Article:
Thyroid hormones : with the combined use of iron-containing drugs and thyroxine, the absorption of the latter may decrease, which can lead to the failure of replacement therapy.

Cimetidine : when Sorbifer ™ Durules® is used together with cimetidine, the decrease in gastric acidity caused by cimetidine reduces the absorption of iron. Therefore, for combined use, the maximum possible time interval should be maintained, which is at least 2 hours.

Chloramphenicol : The effect of iron therapy appears later. The formation of red blood cells is suppressed and the level of hemoglobin decreases.

When Sorbifer ™ Durules® is used with tea, coffee, eggs, dairy products, wholemeal bread, cereal or fiber-rich foods, iron absorption may be reduced.

Interactions related to ascorbic acid

Increases the concentration of salicylates in the blood (increases the risk of crystalluria), ethinylestradiol, benzylpenicillin, and tetracyclines.Reduces the concentration of oral contraceptives . Increases the activity of norepinephrine . Reduces the anticoagulant effect of coumarin derivatives , heparin . Improves absorption in the intestine of iron preparations , as well as iron from food (by converting ferric iron to bivalent). Increases the total clearance of ethyl alcohol . May affect the effectiveness of disulfiram in the treatment of chronic alcoholism.The simultaneous use of ascorbic acid and deferoxes does not increase the excretion of iron.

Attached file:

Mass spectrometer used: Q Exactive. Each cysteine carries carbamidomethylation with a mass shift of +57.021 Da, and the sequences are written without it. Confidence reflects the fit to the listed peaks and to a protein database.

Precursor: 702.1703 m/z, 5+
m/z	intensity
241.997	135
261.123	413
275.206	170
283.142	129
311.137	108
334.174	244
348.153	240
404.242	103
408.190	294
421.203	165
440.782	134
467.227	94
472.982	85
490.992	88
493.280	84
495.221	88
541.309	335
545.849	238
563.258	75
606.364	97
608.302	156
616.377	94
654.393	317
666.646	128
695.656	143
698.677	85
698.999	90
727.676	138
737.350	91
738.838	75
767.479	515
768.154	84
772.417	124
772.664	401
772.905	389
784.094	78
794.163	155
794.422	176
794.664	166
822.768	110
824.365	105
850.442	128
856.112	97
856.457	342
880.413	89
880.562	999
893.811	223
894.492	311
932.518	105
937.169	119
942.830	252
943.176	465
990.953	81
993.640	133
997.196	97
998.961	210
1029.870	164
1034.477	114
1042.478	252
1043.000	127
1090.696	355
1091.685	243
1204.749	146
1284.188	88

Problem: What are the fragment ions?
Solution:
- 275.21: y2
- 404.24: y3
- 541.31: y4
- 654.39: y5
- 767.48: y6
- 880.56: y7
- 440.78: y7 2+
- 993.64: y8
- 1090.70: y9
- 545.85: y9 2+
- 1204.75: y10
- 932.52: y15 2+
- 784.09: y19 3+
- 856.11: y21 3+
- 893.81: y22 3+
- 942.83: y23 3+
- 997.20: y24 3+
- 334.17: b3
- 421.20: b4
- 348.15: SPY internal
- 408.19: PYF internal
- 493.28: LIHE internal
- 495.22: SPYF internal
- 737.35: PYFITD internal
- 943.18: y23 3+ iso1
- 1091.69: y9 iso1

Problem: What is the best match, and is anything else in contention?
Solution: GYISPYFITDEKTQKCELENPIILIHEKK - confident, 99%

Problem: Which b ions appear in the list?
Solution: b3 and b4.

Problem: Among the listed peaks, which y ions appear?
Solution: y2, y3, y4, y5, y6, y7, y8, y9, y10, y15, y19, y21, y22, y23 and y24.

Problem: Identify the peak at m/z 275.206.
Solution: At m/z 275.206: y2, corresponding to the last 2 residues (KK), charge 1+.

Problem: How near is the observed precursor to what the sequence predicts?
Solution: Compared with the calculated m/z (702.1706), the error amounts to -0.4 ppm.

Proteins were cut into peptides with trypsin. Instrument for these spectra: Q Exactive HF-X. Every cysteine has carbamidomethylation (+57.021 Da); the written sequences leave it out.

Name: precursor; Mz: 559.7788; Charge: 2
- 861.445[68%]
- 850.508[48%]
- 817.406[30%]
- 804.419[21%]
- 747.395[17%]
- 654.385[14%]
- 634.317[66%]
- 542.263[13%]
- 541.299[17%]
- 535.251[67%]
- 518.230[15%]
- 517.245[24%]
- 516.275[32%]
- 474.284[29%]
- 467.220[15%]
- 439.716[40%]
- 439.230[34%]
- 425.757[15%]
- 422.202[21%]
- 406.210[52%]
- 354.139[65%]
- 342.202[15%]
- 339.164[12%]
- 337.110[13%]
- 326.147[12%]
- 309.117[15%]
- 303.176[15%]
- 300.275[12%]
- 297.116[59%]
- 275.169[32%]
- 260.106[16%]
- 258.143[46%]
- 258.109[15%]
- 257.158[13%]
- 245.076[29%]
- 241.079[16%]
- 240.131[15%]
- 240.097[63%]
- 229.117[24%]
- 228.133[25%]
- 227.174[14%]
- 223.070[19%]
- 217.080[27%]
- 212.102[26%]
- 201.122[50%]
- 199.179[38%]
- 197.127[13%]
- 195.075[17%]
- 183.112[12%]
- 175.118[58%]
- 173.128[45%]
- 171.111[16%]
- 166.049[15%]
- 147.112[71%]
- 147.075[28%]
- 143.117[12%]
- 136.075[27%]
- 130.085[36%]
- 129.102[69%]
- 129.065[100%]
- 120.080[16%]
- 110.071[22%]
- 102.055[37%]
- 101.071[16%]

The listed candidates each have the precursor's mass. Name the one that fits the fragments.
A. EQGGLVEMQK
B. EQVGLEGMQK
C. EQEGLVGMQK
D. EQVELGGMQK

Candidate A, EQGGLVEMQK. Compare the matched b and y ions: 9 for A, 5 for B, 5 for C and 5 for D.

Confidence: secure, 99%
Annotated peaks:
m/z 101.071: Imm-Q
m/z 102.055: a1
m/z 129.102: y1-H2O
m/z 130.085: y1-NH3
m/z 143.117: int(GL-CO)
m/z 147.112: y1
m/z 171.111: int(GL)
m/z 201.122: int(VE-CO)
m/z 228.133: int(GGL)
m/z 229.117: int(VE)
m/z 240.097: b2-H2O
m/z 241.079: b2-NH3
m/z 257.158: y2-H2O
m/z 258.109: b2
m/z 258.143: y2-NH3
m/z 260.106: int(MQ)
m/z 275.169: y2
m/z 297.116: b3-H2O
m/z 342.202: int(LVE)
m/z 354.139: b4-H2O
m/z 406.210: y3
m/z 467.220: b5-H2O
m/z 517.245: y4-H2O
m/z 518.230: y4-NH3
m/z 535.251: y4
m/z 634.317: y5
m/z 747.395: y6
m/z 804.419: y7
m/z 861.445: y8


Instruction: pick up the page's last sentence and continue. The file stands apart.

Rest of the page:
Acetylsalicylic acid, oral contraceptives, fresh juices and alkaline drinks reduce absorption and assimilation of ascorbic acid.

Ascorbic acid increases renal excretion amphetamine .

Plasma ascorbate concentration decreases with smoking and oral contraceptives .

Simultaneous reception of acetylsalicylic acid and ascorbic acid can interfere with the absorption of ascorbic acid.The renal excretion of salicylate is not affected and does not lead to a decrease in the anti-inflammatory effect of acetylsalicylic acid.

Simultaneous reception of aluminum-containing antacids can increase the excretion of aluminum in the urine. The simultaneous administration of antacids and ascorbic acid is not recommended, especially in patients with renal insufficiency.